Open Access

Extracorporeal therapies in acute rhabdomyolysis and myoglobin clearance

Critical Care20059:141

Published: 8 February 2005


Rhabdomyolysis is a pathogenetic cause of acute kidney injury. In such circumstances, not only should therapeutic strategies to replace the failing kidney be implemented, but measures should also be explored to prevent further damage by circulating myoglobin. Volume expansion and forced diuresis have been used, but when a kidney fails, renal replacement therapies are instituted. The techniques and devices used for classic dialytic techniques have displayed a limited capacity for the removal of circulating myoglobin. In a recent paper, Naka and colleagues have proposed the use of a super-high-flux membrane in continuous hemofiltration. The removal of myoglobin was greater than in than any previous report. Thus, if the removal of myoglobin is desirable, a combination of continuous hemofiltration and hyperpermeable membranes seems to be the most effective. However, care must be exercised to prevent unwanted albumin losses.

Rhabdomyolysis is a pathogenetic cause of acute kidney injury in a large number of cases where traumatic or non-traumatic causes induce muscle cell disruption [1]. Naka and colleagues concluded an interesting study on myoglobin clearance by hemofiltration using a 'super-high-flux' membrane in a case of acute rhabdomyolysis [2].

The paper is of peculiar interest for several reasons. First, because of the renal damage induced by circulating myoglobin, not only should therapeutic strategies be implemented to replace the failing kidney function, but preventive measures should also be explored to prevent further damage due to renal tubular obstruction, altered intrarenal hemodynamics and tubular cell dysfunction. So far, acute kidney failure has been treated by classical methods of renal replacement therapies, while protective measures have been limited to volume expansion by alkaline fluids and forced diuresis by osmotic diuretics. Second, all attempts to produce a significant removal of myoglobin by extracorporeal therapies have so far displayed controversial results but in general they have been proved to be modestly useful. Thus, although the rationale for a quick and effective removal of myoglobin in acute rhabdomyolysis would be strong and logical, the practical results obtained with traditional methods have been disappointing. The inefficient removal of myoglobin results in a permanently high circulating level of the molecule and a perpetuation of the pathological insult with prolongation of anuria and delay of renal function recovery.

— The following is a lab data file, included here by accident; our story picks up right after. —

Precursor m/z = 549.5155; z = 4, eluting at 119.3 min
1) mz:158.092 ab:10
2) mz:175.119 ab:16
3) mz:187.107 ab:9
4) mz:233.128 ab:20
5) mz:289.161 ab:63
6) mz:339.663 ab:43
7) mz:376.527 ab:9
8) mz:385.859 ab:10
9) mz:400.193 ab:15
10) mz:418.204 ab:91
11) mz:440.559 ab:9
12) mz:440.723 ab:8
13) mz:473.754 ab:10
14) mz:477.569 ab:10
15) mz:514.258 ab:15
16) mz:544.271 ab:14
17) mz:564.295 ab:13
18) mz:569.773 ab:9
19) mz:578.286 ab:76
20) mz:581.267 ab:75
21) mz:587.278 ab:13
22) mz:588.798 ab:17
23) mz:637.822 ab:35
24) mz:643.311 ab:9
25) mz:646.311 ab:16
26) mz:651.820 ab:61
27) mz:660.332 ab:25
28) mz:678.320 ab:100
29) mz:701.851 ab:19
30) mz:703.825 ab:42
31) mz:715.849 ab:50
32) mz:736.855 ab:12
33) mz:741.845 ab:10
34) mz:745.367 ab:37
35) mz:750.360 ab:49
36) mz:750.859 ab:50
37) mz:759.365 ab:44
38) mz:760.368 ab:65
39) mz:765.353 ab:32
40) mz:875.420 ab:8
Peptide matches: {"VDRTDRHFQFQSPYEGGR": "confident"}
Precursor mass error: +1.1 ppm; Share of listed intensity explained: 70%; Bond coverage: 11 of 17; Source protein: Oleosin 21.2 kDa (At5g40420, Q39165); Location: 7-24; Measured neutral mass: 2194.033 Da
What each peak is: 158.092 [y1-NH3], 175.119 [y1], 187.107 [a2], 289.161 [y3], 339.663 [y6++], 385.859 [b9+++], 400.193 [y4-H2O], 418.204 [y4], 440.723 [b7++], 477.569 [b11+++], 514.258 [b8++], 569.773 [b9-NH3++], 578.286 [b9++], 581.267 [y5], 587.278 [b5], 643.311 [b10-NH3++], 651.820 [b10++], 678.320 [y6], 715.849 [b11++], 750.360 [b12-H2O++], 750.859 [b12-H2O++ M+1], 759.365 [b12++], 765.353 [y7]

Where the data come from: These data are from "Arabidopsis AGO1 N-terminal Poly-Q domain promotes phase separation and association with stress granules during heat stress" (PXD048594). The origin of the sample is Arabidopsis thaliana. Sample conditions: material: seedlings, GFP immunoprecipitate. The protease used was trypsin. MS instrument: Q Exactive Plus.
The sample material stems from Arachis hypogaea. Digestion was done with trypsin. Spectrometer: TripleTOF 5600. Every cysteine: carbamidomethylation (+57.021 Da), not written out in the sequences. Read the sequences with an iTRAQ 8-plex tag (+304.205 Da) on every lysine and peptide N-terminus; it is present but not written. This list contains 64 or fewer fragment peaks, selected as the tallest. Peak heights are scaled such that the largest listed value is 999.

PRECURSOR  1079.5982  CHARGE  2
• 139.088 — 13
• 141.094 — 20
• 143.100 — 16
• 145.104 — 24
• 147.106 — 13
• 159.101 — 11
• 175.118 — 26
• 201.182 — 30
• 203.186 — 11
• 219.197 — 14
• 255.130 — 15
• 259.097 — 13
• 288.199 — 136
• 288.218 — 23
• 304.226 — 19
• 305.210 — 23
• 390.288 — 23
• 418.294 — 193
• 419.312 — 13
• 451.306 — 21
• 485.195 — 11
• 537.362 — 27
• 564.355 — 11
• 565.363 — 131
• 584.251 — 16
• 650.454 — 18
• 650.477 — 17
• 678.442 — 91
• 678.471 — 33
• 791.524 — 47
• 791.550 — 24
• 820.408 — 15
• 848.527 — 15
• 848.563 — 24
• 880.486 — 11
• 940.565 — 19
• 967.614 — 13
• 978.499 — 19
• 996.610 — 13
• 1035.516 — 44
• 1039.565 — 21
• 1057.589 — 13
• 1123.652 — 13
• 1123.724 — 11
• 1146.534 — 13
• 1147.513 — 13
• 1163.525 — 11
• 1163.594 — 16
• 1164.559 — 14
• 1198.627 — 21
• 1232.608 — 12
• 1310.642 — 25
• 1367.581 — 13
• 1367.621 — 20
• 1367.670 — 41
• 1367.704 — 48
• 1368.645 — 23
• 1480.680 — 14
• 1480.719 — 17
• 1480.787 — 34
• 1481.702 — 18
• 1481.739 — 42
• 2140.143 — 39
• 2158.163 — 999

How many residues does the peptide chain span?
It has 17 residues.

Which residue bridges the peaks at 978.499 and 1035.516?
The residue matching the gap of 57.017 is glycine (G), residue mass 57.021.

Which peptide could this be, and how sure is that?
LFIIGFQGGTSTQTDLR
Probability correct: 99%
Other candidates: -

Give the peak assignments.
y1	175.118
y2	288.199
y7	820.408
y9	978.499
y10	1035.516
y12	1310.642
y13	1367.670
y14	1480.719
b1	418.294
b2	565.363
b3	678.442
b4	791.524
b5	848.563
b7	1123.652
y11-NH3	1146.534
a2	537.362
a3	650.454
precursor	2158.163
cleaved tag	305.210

Why are extracorporeal techniques hardly effective in removing myoglobin? There are several reasons that depend on the nature of the molecule, on its distribution in the organism, on the mechanism of solute transport and on the structure of the membrane in the extracorporeal technique.

Myoglobin has a molecular mass of 17 kDa but because it is non-spherical and carries electrical charges it can be considered to be a solute with an Einstein–Stokes radius greater than expected. In these circumstances, not only does the solute have a very low diffusion coefficient, thus requiring transport by convection, but it also possesses a steric magnitude that is likely to be rejected by the membrane pores. The volume of distribution in the human body is not known but the molecule has been estimated to be distributed into two pools: one is in equilibrium with the vascular circulation, which should be about one-tenth of the body weight; the other is in equilibrium with the muscle tissue, which is hard to define. The two pools do not equilibrate rapidly, so a very efficient system of blood purification will cause a significant decrease in the circulating levels, suggesting that optimal application will involve intermittent frequency. In contrast, a less efficient system, capable of maintaining the levels at a steady state, can cope with the daily generation but needs to be administered 24 hours a day. Finally, the membrane and technique used for the membrane separation process are crucial for the efficiency of the therapy. There is no question that convection should be used, because of the molecular mass of the solute. However, standard cellulosic membranes are practically impermeable to the molecule; high-flux membranes should be used.